Purpose of review: High-risk human papillomaviruses (HPVs) are implicated in the development of a subset of head and neck squamous cell cancers (HNSCCs), especially those arising from the lingual or palatine tonsils. HPV-associated HNSCCs represent a different disease entity from those associated with the traditional risk factors of tobacco and alcohol use. The demonstration that HPV is causally associated with a subset of HNSCC has tremendous clinical and research implications.
Recent findings: In recent years, there has been an increase in the annual incidence of HPV-related HNSCC in the United States and Europe. It has now become clear that a subset of HNSCC is a sexually transmitted disease with distinct pathogenesis and clinical/pathological features. HPV-associated HNSCCs have a better prognosis compared with stage-matched non-HPV-related HNSCC in the majority of studies. Research efforts are now focusing on deintensification of treatment to reduce treatment-associated morbidity. HPV-targeted therapies are under investigation.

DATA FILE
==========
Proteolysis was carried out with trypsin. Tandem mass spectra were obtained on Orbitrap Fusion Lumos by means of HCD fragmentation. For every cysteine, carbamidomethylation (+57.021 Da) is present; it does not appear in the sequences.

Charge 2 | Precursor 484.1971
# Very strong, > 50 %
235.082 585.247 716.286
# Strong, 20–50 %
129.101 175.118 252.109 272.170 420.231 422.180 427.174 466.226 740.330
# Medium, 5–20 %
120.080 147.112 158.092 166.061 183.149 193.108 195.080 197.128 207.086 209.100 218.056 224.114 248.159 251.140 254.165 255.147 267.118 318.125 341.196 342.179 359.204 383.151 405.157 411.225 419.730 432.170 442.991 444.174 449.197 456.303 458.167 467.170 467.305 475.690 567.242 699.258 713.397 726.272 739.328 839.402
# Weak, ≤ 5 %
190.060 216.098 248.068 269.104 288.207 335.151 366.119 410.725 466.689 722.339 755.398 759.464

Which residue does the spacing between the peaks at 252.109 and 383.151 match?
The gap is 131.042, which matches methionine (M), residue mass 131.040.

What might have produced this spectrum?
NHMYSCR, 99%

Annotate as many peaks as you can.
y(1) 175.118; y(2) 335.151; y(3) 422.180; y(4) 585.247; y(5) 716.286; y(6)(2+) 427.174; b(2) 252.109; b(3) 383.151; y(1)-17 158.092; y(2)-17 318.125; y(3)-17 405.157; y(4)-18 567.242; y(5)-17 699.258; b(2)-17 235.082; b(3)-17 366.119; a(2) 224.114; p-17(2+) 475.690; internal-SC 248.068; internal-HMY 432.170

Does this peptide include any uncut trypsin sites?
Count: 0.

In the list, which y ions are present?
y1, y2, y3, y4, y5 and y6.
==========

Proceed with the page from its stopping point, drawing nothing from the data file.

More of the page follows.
Summary: The increasing incidence of HPV-related HNSCC has led to the development of novel research strategies in HNSCC. This review summarizes the epidemiology, clinical presentation, molecular pathogenesis, diagnosis, and therapy of HPV-associated HNSCC; it also summarizes how a better understanding of the molecular pathogenesis of HPV-associated HNSCC is expected to change treatment.